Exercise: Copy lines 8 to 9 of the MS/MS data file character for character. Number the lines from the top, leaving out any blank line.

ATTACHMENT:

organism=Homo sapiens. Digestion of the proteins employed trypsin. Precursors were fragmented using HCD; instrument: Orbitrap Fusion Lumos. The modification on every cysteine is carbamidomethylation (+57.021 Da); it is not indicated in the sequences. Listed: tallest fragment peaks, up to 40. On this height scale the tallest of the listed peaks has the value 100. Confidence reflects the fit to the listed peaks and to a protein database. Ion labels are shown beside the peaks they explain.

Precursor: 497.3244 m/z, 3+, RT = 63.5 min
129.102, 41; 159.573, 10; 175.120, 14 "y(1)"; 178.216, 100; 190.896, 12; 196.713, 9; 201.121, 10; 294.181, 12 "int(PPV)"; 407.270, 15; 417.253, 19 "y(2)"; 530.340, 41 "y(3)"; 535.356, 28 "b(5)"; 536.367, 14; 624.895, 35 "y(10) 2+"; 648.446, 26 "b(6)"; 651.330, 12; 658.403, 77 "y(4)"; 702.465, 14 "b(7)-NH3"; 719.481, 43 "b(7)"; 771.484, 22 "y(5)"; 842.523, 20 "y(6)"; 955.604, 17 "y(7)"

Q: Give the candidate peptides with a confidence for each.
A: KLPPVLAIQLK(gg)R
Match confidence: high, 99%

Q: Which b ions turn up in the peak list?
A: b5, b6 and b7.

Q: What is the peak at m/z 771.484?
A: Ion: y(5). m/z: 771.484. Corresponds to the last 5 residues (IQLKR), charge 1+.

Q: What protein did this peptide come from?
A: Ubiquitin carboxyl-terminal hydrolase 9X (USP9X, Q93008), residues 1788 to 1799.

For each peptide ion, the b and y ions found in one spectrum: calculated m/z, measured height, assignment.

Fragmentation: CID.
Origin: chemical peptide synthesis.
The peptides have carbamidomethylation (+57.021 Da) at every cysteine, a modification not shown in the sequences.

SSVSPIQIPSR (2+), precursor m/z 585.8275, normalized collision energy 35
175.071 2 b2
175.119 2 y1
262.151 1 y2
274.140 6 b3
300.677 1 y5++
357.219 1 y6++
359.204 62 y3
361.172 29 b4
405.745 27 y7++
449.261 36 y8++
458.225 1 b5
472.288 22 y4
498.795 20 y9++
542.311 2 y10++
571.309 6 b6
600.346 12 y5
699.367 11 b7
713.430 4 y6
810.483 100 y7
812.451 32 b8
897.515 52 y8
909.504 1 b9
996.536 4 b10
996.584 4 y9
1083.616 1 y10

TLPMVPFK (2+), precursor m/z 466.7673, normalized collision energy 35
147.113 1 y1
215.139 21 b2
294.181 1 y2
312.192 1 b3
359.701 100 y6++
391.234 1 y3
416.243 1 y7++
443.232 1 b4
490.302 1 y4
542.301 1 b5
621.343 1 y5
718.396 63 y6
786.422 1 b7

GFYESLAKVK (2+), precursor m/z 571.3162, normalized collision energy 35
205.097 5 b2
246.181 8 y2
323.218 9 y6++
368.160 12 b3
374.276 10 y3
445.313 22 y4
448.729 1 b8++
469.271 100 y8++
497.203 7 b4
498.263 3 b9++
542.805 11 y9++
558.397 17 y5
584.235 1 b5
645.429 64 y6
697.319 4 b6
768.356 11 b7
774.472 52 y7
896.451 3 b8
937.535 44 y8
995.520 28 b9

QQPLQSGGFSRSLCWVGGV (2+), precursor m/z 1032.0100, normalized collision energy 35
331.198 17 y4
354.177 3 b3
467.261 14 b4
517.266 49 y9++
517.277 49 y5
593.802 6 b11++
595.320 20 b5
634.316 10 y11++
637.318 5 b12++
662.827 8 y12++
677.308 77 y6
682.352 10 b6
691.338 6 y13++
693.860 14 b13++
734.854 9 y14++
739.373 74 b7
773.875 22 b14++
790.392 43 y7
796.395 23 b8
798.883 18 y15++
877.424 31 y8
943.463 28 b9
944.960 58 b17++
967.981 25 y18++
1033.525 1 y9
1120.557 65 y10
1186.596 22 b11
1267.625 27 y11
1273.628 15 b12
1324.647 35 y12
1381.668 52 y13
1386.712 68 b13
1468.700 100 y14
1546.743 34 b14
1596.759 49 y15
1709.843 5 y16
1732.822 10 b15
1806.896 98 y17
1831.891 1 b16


A: b5, b6 and b7.

Q: What is the peak at m/z 771.484?